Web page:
Glacier National Park Backpacking Trip, July/August 2005: Day 5

Added 18 September 2005

Pre-Hike | Red Rock Lakes NWR kayaking | Clearwater Canoe Trail kayaking | Day 1 | Day 2 | Day 3 | Day 4 | Day 5 | Day 6

For maps showing our route click on the following images.

Map showing route for entire trip. Map showing route for day 6.
Map showing route for the entire trip. Map showing route for Day 5.

Shan hiking through beautiful flowers along the trail.  And again, yes, there is a trail in there . . .  somewhere . . . Andrea near Surprise Pass, with Mt. Phillips in the background (I think). We were on the trail by about 8:30 Wednesday morning for a 12 mile hike that would take us back down to the Nyack Creek Trail junction then some distance up the mountain towards Cut Bank Pass again. Near Surprise Pass, looking at Tinkham Mountain (I think). The hike was beautiful but uneventful. It was a gorgeous morning, the flowers were lovely, and we weren't terribly concerned about the hike ahead of us, so we just lived in the moment.

Jerry and Andrea picking huckleberries. Jerry must have been feeling especially content with the world, because he was stopping at nearly every huckleberry bush for some munchies. And there were a lot of huckleberries, so we stopped alot! A Spruce grouse (Falcipennis canadensis)? It was fun to watch the normally hard-charging Jerry stop every 10 feet for berries. We also paused for a short while to watch some game birds that Jerry and Andrea spotted along the trail. I never got a very good look at them, but from piecing the pictures Jerry and I took together, I *THINK* what we saw was a Spruce grouse (Falcipennis canadensis).

Andrea enjoying lunch at the un-named falls on the un-named creek.Andrea got her way on the way back down the valley, and they had lunch at the large waterfall that Shan and I had lunch at on the third day. The un-named falls on the un-named creek. Since we got an early start and were making good time, even with all of the huckleberry stops, we decided to hike a little further on and had a very nice, leisurely lunch at the big crossing of Nyack Creek. My logic was that I wasn't going to hike through it in boots again, and we woudl have to stop to don our sandals to cross it, so we might as well make it a lunch stop. We found a really nice shady spot and simply enjoyed the creek until Jerry and Andrea arrived.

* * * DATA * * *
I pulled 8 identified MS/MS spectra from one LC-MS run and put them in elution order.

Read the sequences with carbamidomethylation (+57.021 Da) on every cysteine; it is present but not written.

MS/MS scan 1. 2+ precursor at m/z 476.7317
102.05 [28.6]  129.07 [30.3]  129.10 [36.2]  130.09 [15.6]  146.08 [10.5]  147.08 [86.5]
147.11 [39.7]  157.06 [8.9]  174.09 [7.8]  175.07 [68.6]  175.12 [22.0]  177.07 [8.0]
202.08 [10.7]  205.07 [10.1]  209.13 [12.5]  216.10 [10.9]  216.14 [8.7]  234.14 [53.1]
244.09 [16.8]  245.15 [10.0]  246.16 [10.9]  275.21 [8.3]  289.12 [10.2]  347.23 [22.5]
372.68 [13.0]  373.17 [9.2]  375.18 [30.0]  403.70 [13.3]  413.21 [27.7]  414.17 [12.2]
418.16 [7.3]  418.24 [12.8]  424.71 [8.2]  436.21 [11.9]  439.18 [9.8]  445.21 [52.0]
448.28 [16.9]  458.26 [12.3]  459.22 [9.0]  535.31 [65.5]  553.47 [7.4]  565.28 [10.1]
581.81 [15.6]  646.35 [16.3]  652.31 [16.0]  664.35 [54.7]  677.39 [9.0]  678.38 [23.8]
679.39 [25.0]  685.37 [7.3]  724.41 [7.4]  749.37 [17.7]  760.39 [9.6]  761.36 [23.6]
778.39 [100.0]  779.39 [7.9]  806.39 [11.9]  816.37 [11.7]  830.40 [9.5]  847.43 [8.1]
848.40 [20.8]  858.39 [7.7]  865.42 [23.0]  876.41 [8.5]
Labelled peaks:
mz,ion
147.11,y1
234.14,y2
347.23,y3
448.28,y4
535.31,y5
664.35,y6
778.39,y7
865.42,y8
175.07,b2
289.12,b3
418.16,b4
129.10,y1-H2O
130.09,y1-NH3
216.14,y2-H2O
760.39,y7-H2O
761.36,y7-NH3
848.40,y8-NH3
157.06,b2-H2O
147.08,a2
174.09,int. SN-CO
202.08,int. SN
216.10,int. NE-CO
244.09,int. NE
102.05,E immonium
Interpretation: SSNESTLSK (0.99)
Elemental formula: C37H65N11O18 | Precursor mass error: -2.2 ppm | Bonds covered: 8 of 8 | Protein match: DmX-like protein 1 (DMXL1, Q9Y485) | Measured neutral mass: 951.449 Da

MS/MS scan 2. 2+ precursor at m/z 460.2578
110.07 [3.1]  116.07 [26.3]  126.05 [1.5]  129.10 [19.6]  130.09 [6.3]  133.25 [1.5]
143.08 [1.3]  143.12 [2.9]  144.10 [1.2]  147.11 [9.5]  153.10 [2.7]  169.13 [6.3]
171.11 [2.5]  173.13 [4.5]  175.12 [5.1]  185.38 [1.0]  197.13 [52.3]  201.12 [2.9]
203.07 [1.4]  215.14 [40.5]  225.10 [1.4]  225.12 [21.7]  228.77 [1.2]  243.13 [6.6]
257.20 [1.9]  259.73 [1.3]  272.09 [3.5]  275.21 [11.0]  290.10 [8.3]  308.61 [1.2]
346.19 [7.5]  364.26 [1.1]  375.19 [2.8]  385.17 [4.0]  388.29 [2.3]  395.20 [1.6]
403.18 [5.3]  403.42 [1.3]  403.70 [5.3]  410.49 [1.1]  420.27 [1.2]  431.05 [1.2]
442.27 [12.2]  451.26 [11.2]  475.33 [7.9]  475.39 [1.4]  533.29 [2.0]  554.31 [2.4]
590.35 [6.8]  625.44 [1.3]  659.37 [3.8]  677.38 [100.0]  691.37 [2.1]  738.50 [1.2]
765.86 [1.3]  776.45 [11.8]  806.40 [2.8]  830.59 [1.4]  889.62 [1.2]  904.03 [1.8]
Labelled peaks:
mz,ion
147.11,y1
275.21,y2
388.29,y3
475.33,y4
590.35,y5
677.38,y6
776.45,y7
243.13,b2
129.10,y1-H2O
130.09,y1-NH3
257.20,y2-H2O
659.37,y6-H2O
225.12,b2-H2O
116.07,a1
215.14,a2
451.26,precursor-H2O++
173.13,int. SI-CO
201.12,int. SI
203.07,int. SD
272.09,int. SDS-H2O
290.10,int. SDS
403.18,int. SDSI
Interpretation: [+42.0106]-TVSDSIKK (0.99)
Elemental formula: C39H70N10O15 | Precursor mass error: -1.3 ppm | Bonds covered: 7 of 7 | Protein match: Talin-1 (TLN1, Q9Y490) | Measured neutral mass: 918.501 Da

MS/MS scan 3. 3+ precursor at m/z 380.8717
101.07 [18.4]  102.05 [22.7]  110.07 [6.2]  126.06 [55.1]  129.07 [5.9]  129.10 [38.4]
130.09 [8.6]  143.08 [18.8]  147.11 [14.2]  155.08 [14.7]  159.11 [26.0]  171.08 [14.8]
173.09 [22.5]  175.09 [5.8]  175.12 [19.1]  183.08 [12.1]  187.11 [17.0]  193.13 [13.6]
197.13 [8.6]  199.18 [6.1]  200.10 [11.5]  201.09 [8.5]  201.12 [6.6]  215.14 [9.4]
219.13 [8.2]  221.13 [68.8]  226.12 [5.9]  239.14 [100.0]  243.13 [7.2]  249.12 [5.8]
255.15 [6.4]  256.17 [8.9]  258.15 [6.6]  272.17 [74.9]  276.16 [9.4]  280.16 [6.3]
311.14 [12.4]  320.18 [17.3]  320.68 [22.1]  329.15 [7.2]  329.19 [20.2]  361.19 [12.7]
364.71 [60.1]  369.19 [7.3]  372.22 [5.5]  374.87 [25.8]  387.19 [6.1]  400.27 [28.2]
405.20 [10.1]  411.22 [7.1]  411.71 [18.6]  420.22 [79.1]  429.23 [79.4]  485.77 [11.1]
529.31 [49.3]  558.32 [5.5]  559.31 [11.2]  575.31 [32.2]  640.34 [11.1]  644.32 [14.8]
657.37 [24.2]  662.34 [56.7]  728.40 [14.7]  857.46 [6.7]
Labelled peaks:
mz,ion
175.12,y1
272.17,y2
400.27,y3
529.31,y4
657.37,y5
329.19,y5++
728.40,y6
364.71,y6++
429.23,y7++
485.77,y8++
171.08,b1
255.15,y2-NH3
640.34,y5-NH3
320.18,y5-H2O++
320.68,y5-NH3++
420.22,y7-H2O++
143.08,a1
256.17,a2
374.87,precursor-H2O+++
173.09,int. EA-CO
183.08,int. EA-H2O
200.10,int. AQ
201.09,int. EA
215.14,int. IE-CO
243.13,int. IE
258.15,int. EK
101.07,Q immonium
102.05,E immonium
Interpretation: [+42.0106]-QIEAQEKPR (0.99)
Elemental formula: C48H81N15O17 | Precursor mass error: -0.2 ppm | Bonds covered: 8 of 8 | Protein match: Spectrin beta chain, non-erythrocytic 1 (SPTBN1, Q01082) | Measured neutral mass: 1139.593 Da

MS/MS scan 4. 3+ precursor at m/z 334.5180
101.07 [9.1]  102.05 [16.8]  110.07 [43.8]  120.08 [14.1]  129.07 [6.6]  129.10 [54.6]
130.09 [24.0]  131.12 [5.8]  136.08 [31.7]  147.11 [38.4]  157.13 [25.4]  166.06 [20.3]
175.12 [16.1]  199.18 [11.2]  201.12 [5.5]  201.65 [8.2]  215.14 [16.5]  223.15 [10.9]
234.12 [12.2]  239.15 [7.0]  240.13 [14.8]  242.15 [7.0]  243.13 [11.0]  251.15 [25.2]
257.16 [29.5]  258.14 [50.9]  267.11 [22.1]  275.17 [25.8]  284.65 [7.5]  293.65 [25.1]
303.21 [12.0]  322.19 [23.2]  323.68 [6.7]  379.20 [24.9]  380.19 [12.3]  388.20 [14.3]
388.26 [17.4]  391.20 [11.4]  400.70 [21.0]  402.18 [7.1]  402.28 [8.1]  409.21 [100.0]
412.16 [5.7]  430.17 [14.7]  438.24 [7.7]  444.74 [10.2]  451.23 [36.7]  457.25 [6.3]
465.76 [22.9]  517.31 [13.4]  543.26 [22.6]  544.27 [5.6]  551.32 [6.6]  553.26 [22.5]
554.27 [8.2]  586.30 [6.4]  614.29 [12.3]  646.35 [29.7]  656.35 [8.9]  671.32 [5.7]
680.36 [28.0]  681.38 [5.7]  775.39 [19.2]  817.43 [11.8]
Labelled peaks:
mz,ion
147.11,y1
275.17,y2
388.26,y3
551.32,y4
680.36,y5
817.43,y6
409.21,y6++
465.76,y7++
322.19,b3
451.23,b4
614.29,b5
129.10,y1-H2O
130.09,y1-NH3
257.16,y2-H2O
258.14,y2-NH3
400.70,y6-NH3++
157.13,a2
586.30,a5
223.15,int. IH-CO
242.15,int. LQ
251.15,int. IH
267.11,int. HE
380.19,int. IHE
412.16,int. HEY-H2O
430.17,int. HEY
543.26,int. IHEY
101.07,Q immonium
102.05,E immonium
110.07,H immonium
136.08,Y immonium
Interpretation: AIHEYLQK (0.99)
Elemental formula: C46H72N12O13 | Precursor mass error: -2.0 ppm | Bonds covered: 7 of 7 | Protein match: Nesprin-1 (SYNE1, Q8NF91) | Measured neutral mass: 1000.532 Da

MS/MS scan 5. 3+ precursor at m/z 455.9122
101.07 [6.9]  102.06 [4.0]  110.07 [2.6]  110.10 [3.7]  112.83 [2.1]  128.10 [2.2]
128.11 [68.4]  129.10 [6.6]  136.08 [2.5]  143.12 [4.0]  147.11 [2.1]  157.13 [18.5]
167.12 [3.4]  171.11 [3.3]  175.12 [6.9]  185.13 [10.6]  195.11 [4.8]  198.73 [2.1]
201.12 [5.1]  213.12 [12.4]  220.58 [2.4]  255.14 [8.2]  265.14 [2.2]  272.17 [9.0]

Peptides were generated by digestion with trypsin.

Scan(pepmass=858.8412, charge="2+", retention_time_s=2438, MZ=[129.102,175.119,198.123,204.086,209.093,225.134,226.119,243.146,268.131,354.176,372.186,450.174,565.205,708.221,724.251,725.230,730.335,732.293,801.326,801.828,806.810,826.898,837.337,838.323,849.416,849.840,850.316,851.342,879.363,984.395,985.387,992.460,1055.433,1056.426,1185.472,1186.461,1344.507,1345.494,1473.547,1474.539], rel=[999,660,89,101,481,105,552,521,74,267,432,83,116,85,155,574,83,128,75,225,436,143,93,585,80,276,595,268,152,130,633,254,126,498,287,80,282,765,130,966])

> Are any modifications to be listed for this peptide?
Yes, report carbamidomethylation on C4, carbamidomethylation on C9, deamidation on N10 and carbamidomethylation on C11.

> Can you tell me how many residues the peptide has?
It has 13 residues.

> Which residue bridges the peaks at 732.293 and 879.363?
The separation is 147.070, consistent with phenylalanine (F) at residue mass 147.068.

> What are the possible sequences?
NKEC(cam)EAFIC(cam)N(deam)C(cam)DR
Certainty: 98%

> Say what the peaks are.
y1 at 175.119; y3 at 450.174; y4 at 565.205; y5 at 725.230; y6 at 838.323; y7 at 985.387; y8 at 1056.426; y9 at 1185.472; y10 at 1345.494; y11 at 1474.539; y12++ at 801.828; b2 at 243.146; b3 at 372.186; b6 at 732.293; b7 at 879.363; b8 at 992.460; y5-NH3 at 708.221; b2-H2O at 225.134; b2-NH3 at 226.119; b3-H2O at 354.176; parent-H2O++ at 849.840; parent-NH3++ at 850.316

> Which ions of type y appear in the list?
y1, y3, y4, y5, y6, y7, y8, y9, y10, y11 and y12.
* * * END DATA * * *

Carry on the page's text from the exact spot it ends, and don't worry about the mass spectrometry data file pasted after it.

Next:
Jerry building a dry crossing across Nyack Creek. Andrea decided it was easier to just get her feet wet.Then we stayed in our nice shady spot and enjoyed watching Jerry try to build a dry crossing across the creek. Jerry using his trekking poles to steady himself as he tried to keep dry.It was a big task, and eventually he gave up and put his sandals on. They crossed and moved on just as Shan and I finished lunch and got our sandals on to continue our journey.

Here I am carrying Shan's pack across Nyack Creek.Shan isn't confident about crossing streams with her pack on, so I carried our packs across, and once on the other side we spent some time to get our feet dry and get our boots back on. By this time, we were used to Jerry and Andrea being quite a bit ahead of us, so we were in no hurry to catch up to them.

Since Thursday would take us the 3500 feet up and over Cut Bank Pass and then back down 3500 feet to Atlantic Creek, we wanted to get as far up the trail as the ground would stay flat enough to allow. We remembered a fairly flat meadow about two miles up from the trail junction, so that was our goal for the day. The meadow is not a designated camp site, but we could stay there because it is in the Nyack/Coal Creek Camping Zone, the only area of the park in which undesignated camping is allowed (though you still have to make reservations). I'm definitely glad we made the extra distance towards our goal for Thursdays hike, but we discovered that camping in undesignated sites in this part of bear country can be quite a chore.

First off, merely finding a piece of remotely flat ground large enough for a tent is a challenge that we had only moderate success at. Then we had to find food prep and food hanging areas that were the requisite distance from camp without being too far away to be convenient. Again, we met with moderate success. We did at least find a water source within a quarter mile from camp. The hardest part was hanging the food though. Since all of the trees in the area were spruce trees, finding a decent branch to hang anything from proved a very difficult task. To begin with, Spruce branches are not usually very large, so don't support much weight. But worse, they all angle down towards the ground, so even if you do find a large branch, hoisting a heavy food bag up by it makes it sag even further and your rope just slides off the end of the branch. Fortunately, we had a very smart, outdoorsy engineer in our company. With Jerry's help, we ended up tying both of our ropes together and rigging up a sort of sling between two trees. Thankfully Jerry knew how to rig the sling up, because I was not having any luck finding a good branch to hang our food, and his first location wasn't ideal either.

Looking up from out undesignated camp site towards Cut Bank Pass (not quite visible).  A daunting view knowing what the trail was like to get there.Our campsite did have the advantage of being a beautiful place to be though, with a mixed-blessing view of the mountain we had to climb the next day. It looked both beautiful and somewhat daunting in the evening light. another bright spot to our temporary neighborhood was that we had a very inquisitive welcoming committee. Soon after we arrived, as we were setting up camp, a deer wandered in to camp. It seemed quite curious about us, showing very little fear about our presence in his meadow. He even followed Jerry and Andrea when they went to get water.

Pre-Hike | Red Rock Lakes NWR kayaking | Clearwater Canoe Trail kayaking | Day 1 | Day 2 | Day 3 | Day 4 | Day 5 | Day 6